In the book that I will present on September 1 at the First Friday Book Synopsis entitled Hustle, there are four definitive quotes that characterize the content of the book. This is the bibliographic citation:
Patel, Neal, Vlaskovits, Patrick, & Koffler, Jonas. (2017). Hustle: The power to charge your life with money, meaning, and momentum. New York: Rodale.
Hustle defined “Decisive movement towards a goal, however indirect, by which the motion itself manufactures luck, surfaces hidden opportunities, and charges our lives with more money, meaning, and momentum” (p. xvi).
“Hustle is how we use our idiosyncrasies to find our unique means and our personal successes. Discovering our own way, not blindly aping the success of others, is the truest way forward” (p. xvi).
“To fully own your dreams, you’ll need three fundamental forces: money, meaning, and momentum. Your hustle aims to cultivate and amplify those three forces throughout your life, through all you do and all you are to become as a person. When done right, hustle is the proverbial gift that keeps on giving” (p. xvi).
“If we’ve learned anything, it’s that you don’t have to be privileged to hustle. You only need to give yourself permission. The rest, i.e., money, meaning, and momentum, will take care of itself” (p. xx).
I am frequently asked what has been the best book, the most influential book, and the most enjoyable book that I have read for the First Friday Book Synopsis over the 17 years we have been conducting the program. I entertained that question as recently as last night, as I distributed fliers for our August 1 program in Dallas.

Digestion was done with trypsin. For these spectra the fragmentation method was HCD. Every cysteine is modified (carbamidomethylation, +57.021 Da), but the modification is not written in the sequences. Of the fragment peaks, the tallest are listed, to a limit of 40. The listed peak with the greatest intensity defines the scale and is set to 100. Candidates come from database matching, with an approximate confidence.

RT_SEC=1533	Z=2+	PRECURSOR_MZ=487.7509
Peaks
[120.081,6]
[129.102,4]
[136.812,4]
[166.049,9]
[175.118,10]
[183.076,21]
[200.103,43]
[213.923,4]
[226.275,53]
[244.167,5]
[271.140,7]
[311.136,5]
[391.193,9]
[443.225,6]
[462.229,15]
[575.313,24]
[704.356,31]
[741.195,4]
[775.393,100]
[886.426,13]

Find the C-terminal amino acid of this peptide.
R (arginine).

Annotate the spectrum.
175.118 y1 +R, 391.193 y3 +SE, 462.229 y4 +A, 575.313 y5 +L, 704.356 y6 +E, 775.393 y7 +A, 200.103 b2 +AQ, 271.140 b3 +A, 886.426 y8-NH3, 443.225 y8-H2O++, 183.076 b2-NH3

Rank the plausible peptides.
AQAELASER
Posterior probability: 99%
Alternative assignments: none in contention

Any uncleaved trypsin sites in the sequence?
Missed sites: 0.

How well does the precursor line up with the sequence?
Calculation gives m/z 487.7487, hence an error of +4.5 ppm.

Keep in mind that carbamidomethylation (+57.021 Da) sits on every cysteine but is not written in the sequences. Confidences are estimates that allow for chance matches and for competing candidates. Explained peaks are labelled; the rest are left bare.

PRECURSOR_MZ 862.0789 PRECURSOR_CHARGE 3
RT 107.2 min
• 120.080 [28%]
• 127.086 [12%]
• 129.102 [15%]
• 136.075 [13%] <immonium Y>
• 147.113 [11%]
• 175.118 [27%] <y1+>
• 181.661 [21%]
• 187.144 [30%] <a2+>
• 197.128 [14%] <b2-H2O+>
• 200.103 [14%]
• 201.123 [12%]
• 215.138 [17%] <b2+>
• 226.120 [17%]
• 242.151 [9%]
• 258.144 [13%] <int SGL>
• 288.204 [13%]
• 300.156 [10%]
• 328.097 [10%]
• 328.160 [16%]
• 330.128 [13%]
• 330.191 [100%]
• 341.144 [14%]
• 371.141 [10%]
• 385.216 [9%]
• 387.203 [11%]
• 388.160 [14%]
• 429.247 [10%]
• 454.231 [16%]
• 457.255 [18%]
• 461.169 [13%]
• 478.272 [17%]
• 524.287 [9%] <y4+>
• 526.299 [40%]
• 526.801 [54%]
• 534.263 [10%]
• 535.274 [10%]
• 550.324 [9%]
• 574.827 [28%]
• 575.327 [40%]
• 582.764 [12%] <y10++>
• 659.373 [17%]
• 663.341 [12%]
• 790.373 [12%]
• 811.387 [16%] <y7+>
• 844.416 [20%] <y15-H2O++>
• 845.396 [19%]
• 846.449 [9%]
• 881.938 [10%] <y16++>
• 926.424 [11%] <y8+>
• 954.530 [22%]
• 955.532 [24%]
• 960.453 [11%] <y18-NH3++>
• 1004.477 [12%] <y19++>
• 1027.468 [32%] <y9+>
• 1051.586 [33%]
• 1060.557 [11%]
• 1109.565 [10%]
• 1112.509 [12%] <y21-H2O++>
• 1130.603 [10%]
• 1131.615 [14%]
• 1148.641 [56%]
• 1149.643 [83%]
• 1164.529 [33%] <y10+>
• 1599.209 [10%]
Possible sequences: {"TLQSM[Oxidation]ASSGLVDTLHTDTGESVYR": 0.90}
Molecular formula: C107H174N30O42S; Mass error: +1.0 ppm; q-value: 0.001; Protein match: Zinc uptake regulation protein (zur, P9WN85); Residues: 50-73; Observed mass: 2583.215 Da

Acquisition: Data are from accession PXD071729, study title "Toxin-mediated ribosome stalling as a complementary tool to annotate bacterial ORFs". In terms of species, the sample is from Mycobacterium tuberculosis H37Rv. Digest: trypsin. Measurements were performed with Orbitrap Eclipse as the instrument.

The best book was Good to Great by Jim Collins.(New York: Harper Business, 2001). The most influential book was Winning the Global Game by Jeffrey Rosensweig (New York: Free Press, 1998). But, those explanations are for other posts.
In today’s post, I will cover the most enjoyable book.
Novel-like in its presentation, this book took you inside the operations of the company as well as inside the brain of its author. The book makes you feel as if you were celebrating with the author in good times, and struggling with him to feel the anger and pain in hard times.
In every event covered in the book, you not only read the facts, but also, the attitude and feelings that accompany them. Most striking was the story of a leaked e-Mail that found its way to the Internet, jeopardizing the future of the company. Another was the anger that Schultz expressed when he wanted his shops to smell like coffee, not burnt cheese, causing him to ask if they were going to start serving hash browns.
The story of VIA was captivating, as were the issues of expanding the business internationally.
Starbucks has been the subject of many books, articles, and posts over the years. The company’s success speaks for itself. But you will find nothing that takes you inside nearly as much as this book.
I sometimes wish that Schultz would keep his mouth shut. When he speaks out about politics, education, and other social issues, I visualize boycotts, picket lines, and lost customers. But, he can’t do it. He is outspoken and opinionated. And, he has enough money to cut his losses. There is no question that this book would not have been my choice for the most entertaining work had Schultz been modest and laid-back. That is simply not him.
It is dated now. Starbucks has moved on. Schultz and the company have solved many of the problems you read in this book, and they have been replaced by new challenges.
However, history is history. And this one is fun. Perhaps that is because I am a customer and have experienced in the stores much of what I read here. But, what makes it fun is going inside the boardroom, operations, and brain of its author.
For a period of time, this book was # 1 on the best-seller lists, such as the New York Times and Wall Street Journal.
You can read a review of this book written by Bob Morris on our blog by clicking here.
I will explain why I selected the best book and most influential book in future posts.